Give a big Leslie Crowther Come on down’ to the new kittens of comedy, Melanie and Susan. Ex-Footlights, ex- Radio 4 contributors and now Channel 4 commissioned writers, Melanie Giedroyc and Sue Perkins have created their own weird and wonderful cast of millions.

Thinly disguised as village idiots from those bastions of culture, Purley and Leatherhead, the duo find themselves trapped in a computer game. They embark on a ludicrous zoom, via Blandsville, PHstille and Sitcomville before meeting their fate in Daahlingsville at the Oscar ceremony MC ER II at the Steakhouse just off the North Circular.

Professing a passion for, ‘heavy 70s Dutch rock’ and an obsession with, ‘the tawdry middle- classes in lame suburbs like Purley’ these babes are either sad, mad or (as i suspect) on their own rib- tickling planet. Beam me up there, Scotty. (Ann Donald)

I $1.10 ad Susan’s Med m (Fringe) Hothouse Company, Overseas House (Venue 19) 226 5318, ll Aug—l Sept, 10.053111. £4 (£3).


A series of short sketches based on serious subjects but which smacked of a school project, Circumference consisted of some beautiful oboe playing. uncomfortable looking dance and jolly improvised mime scenes, performed with comitment but little zest by Performing Arts Walthamstow. The subject matter (set by the teacher or the curriculum?) was ‘changing relationships in adolescence and beyond’. Depicting children’s games, school playground cattiness, the

consequences of drinking .

and drugs, womanhood and manhood, a wide range of skills were employed, the most sucessful episodes being .the simplest with straightforward communication through facial expression. The short texts were well- spoken but their sophistication jarred



Ben Moor looks every lnch a cornlc, but don’t let that put you oil. Inside a contortloulst’s face, a stirred, inventive wind debunks science,

literature and religion.

The Philosophy lllvlslon oi the Police Force reasons that it only the Inysterles of existence were solved, burglaries would be a cinch. We hear of an Aquarian (who doesn't eat meat or vegetables, only drinks water); a rotarlan (who only eats round things) and a Bible containing not only letters, but also postcards, horn St Paul. In an enlarging ‘what-lt?’ parallel universe, it you draw a circle, you also have to draw little wedges to step it rolling off the page.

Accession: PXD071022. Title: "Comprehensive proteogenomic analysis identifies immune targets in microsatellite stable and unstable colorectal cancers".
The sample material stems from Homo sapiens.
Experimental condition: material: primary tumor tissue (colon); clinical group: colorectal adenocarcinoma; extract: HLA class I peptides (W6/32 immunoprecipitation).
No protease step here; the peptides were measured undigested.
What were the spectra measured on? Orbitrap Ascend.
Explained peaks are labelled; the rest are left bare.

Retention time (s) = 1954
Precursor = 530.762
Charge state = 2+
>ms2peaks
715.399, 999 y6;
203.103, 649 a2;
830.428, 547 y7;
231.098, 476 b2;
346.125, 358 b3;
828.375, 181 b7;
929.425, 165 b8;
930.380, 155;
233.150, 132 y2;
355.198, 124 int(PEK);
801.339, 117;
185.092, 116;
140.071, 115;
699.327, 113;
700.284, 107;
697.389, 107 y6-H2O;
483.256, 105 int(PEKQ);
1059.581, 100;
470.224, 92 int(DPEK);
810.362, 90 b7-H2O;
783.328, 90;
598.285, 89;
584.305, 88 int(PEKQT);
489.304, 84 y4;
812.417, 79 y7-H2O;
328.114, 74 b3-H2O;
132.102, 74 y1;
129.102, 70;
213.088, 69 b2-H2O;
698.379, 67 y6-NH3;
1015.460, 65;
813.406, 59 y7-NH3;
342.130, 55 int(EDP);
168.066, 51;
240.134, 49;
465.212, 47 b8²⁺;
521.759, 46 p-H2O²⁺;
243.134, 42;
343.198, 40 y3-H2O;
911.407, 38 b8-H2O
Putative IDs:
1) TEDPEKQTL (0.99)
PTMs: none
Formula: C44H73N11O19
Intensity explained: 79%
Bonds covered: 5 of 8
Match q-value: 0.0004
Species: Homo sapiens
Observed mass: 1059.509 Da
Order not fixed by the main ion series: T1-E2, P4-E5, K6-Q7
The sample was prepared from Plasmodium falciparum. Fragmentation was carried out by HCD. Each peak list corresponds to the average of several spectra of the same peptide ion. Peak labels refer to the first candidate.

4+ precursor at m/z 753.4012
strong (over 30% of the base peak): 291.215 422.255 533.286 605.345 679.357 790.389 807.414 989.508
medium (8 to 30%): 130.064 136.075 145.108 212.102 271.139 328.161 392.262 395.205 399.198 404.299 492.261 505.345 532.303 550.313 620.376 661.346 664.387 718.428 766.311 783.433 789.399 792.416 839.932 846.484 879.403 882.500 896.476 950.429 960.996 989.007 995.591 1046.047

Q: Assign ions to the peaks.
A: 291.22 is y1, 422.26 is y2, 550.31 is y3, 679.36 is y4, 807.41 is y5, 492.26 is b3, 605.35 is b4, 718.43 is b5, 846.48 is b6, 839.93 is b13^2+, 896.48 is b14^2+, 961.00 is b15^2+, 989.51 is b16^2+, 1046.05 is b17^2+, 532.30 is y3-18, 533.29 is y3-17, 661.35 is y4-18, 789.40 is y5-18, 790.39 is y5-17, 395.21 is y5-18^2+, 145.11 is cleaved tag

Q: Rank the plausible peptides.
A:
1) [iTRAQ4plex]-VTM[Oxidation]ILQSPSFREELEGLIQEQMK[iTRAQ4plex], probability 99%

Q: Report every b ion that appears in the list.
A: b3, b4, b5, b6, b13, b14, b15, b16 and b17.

A neatly sewn-up script, well- executed, almost too clever 11y hall. Definitely a nane to look out tor.

(Babe Stewart)

it Tdres Forever 11 You Go By Inertia, (Fringe) Irrational Geographical Society, Pleasance (Venue 33) 556

Stureallst Ben floor 650, 11-19, n—zs, an Aug, 1-4 Sept, 12.30.... £4.50 (£3.50); 20, 21, 27-29 M. 12301.. £5 (£41-


uneasily with the limited movement vocabulary. (Tamsin Grainger)

I Circumference (Fringe) Performing Arts Walthamstow, Hill Street Theatre (Venue 41) 226 6522, 15—20 Aug. 12.45pm, £2.50 (£1.50).


. t x F

A middle-aged woman trips on to the stage and dances like a little girl in a new party dress. Embarrassing. She comes to a halt: ‘Wow, I'm puffed - that’s because I’m 50 years old!’ Phew.

This autobiographical one-woman show teeters precariously close to sugar plum, but for the most part just steers clear - thanks to touches of irreverent humour and some endearing characters. Trina Collins plays not just herself, a squeaky-clean child dreaming of man'ying Jesus, but also, with great conviction, adopts the

voices and gestures of the

two black maidservants who didn’t have it so easy. Ultimately though. this celebration of ‘women, dance and love’ was just too rose-tinted for me. (Catherine Fellows)

I Reminiscence at a Southern lilrlhood (Fringe) Danceteller, Theatre Workshop (Venue 20) 226 5425, until 4 Sept (not 22, 29), 12.30pm, £6 (£3).



A somewhat disjointed trawl through the history of science takes in quantum physics, anthromorphisms and other such lengthy scientific ’isms.

The old schoolmaster

delivery of Rick

Zoltowsky is frighteningly close to reality and brings back many a memory of tyrannical science teachers, right down to fine details like obligatory matching brown shoes and tie. This is offset by the insane ramblings and schoolboy antics of Gerry Flanagan, which at times become a bit wearisome. The highlight of the show was the quirky atom sketch, cue audience interaction and much mirth. Deathly slow at times, slightly amusing at others and on occasion absolutely hilarious. though the last come too few and far between, making it difficult to keep interest for any length of time. (Joe Lam ard) - u. m aim (Fringe) Commotion